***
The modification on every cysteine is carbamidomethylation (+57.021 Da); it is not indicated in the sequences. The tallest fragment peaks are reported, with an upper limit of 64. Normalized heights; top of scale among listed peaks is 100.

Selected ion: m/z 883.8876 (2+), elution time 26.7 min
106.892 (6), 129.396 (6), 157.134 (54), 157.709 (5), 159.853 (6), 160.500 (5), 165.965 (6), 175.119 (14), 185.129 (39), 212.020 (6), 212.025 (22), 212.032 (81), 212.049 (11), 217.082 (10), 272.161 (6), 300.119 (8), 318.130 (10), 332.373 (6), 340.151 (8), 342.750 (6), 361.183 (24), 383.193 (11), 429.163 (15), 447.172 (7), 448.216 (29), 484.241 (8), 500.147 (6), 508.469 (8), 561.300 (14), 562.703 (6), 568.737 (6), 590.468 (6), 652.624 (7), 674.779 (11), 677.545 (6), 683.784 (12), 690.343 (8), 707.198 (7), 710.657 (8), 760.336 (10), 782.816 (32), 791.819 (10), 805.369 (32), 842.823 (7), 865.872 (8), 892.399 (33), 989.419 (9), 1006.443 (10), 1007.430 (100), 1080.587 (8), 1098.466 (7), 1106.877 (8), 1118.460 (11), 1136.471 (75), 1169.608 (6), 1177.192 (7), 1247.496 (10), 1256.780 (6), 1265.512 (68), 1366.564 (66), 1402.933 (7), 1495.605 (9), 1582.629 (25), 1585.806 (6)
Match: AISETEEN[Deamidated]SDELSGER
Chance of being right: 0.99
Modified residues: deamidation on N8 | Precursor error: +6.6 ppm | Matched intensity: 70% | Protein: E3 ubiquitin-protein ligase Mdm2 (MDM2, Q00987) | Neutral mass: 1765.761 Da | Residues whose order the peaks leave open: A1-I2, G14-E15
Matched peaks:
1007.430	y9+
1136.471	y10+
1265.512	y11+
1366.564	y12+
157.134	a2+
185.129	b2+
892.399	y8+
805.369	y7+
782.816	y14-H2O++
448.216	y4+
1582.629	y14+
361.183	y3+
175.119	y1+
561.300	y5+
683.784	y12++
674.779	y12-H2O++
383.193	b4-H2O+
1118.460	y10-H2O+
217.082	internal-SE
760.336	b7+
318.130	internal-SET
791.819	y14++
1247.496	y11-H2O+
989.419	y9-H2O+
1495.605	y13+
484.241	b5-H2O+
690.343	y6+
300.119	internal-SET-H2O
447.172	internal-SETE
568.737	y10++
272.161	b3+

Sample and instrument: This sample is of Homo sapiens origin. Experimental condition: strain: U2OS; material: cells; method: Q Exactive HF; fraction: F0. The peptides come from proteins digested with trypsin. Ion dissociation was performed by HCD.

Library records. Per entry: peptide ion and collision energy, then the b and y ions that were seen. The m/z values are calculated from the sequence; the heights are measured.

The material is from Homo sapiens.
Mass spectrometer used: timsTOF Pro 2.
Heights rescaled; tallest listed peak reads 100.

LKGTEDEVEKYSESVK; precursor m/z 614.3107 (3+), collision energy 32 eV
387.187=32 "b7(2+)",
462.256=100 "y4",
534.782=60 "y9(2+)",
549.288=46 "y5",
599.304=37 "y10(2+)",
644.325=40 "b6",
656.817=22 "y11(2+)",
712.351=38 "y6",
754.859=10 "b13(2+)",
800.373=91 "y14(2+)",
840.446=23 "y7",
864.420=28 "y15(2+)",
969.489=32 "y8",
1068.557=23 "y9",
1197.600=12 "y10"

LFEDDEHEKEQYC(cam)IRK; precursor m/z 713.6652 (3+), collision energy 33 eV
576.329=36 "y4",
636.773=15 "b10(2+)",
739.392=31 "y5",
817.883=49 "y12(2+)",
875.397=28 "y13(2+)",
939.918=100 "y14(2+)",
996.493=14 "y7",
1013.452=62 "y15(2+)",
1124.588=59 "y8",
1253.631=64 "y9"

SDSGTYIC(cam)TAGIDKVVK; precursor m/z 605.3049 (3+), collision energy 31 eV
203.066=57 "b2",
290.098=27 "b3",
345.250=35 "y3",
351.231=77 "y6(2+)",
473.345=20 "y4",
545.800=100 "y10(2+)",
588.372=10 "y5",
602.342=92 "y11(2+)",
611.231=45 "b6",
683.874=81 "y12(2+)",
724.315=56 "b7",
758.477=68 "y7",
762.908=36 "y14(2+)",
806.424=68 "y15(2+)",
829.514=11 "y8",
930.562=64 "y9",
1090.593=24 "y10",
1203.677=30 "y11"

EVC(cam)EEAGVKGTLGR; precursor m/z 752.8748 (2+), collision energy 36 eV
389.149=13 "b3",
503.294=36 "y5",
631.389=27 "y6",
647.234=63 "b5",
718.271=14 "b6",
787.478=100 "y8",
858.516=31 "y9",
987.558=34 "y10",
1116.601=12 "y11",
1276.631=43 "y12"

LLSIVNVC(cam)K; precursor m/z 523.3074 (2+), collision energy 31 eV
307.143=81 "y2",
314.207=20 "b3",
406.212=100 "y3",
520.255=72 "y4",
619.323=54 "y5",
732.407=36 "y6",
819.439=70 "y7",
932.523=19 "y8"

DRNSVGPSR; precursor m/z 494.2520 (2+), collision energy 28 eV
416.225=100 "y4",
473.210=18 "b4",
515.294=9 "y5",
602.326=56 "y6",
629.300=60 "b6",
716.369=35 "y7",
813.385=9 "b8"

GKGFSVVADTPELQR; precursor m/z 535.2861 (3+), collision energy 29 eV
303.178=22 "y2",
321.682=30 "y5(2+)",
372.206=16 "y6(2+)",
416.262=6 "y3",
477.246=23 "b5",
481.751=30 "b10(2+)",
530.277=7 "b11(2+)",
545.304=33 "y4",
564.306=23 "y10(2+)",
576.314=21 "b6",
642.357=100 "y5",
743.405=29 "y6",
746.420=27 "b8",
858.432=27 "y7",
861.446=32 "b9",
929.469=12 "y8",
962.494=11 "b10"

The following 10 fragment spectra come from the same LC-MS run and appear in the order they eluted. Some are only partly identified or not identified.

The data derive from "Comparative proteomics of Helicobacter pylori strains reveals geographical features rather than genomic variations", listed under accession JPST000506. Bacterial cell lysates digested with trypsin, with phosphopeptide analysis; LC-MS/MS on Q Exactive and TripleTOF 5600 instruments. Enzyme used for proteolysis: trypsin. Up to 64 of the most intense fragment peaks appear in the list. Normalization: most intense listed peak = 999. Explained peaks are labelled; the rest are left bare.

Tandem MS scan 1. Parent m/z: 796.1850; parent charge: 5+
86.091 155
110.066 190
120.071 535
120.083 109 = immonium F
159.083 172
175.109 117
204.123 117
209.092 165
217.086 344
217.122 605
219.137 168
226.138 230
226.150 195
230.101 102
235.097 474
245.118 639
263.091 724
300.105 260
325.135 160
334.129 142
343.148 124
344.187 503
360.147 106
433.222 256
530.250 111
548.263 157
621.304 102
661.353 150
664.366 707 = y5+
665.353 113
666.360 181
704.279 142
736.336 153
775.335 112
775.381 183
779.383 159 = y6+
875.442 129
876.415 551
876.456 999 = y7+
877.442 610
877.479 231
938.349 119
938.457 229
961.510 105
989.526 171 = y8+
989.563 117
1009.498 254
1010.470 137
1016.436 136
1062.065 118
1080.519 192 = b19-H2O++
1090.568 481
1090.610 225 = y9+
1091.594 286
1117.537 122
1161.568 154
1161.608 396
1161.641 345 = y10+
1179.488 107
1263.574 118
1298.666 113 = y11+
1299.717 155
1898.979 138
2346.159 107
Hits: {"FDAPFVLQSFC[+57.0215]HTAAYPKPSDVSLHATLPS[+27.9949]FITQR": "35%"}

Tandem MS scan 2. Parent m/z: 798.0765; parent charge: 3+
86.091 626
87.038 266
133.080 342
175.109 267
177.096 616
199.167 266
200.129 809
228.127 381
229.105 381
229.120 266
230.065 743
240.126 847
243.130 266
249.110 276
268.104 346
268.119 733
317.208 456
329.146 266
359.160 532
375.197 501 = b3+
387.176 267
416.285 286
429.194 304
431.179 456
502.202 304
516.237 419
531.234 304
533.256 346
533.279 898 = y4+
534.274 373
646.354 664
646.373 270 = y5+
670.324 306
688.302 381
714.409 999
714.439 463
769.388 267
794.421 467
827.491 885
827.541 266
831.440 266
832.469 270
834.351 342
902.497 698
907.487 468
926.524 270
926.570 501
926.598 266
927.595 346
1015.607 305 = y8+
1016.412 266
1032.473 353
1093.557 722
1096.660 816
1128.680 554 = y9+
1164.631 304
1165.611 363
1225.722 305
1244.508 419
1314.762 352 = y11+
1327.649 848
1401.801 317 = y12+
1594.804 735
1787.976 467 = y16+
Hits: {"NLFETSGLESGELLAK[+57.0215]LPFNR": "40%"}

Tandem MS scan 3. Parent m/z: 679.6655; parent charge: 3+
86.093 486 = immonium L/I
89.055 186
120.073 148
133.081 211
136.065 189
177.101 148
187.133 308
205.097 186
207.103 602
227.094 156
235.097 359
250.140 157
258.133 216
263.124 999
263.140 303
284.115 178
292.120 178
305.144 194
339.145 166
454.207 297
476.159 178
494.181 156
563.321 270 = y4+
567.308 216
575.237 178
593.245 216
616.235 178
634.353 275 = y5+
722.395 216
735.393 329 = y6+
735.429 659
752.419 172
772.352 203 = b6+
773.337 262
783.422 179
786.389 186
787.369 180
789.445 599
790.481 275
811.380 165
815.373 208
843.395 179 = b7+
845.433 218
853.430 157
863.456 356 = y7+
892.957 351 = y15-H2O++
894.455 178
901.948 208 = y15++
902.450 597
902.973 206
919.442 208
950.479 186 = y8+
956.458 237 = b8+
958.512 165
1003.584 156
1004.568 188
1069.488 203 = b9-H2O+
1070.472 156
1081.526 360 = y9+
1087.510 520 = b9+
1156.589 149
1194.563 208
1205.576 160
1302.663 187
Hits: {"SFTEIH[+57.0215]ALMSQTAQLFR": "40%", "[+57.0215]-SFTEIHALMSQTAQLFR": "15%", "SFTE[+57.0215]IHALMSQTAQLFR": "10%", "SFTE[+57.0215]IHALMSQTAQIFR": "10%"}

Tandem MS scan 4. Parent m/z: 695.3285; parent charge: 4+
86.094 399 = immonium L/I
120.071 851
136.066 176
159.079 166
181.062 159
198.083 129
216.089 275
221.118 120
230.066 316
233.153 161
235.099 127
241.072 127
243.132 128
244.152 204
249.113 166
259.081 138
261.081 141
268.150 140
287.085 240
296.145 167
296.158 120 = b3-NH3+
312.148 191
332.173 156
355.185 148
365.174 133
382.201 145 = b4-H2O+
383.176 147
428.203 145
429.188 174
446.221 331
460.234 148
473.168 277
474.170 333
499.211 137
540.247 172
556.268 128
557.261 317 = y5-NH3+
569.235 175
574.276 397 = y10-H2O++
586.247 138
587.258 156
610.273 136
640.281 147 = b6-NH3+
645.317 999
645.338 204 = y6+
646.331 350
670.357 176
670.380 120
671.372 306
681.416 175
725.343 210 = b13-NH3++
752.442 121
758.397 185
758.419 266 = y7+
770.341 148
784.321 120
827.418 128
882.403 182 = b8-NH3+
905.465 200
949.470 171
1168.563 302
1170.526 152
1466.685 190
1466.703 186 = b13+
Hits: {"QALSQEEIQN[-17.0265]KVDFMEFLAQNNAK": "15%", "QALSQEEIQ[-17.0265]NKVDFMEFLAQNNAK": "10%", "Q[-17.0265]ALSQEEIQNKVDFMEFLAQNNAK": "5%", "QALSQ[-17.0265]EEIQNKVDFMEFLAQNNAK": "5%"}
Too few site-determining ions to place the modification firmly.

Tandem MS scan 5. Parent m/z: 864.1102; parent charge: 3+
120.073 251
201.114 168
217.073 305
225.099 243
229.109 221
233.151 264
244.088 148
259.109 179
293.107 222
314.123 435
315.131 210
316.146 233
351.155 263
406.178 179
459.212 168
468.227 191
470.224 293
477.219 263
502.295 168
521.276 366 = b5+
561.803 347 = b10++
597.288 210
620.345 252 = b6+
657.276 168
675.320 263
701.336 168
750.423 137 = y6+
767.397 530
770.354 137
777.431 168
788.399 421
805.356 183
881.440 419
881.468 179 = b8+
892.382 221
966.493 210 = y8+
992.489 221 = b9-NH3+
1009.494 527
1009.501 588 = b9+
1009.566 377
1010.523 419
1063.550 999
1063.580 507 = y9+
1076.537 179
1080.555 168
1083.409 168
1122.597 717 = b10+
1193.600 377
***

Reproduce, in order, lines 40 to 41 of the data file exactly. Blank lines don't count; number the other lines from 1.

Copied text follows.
Library records. Per entry: peptide ion and collision energy, then the b and y ions that were seen. The m/z values are calculated from the sequence; the heights are measured.

The material is from Homo sapiens.